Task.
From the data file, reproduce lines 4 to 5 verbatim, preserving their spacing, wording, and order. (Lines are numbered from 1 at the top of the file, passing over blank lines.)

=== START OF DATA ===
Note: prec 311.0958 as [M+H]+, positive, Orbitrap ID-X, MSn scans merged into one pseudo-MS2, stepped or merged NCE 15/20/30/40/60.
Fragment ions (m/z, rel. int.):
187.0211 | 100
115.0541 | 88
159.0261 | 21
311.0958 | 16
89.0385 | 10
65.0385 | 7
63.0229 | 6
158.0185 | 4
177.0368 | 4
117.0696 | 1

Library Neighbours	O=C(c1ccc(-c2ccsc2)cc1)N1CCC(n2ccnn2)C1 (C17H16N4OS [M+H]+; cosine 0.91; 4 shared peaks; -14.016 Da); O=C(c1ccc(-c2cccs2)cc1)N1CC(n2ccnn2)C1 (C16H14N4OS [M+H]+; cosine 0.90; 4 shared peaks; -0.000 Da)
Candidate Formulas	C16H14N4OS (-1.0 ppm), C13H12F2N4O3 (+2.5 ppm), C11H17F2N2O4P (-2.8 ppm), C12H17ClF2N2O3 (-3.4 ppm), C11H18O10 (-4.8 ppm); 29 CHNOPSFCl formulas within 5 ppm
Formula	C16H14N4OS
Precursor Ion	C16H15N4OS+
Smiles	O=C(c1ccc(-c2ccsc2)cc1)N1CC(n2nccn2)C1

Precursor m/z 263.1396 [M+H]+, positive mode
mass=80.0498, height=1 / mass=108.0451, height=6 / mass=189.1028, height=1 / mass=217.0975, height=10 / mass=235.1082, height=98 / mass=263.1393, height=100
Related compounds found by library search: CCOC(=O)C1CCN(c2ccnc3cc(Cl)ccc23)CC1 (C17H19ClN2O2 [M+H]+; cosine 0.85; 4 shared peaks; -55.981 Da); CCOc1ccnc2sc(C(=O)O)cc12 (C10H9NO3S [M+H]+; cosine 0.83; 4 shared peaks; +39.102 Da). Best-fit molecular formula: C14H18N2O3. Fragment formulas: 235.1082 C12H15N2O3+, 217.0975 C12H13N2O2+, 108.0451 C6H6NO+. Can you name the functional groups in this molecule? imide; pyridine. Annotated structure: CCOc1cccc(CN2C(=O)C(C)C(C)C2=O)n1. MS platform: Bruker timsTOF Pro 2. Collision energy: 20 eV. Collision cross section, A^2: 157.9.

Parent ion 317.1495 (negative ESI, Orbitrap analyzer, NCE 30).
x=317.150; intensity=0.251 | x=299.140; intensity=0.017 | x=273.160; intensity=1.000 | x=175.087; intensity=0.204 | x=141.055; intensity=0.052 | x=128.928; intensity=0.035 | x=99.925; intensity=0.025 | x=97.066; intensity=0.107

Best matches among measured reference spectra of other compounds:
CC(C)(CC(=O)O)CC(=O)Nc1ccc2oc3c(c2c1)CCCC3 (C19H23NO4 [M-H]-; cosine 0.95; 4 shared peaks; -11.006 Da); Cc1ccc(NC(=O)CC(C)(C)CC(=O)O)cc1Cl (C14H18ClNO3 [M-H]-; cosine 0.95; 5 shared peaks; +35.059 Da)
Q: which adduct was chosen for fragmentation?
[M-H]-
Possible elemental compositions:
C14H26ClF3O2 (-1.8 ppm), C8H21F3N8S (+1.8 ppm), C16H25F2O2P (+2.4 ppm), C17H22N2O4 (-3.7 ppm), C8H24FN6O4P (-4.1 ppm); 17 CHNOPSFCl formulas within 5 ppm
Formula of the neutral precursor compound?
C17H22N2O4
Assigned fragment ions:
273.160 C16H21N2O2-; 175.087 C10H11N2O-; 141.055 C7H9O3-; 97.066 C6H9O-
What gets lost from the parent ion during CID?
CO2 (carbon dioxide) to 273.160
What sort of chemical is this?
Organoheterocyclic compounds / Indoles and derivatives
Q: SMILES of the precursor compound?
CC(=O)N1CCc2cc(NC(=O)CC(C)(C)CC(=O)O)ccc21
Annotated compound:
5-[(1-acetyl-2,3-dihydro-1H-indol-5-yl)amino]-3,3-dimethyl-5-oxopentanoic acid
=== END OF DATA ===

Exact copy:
115.0541 | 88
159.0261 | 21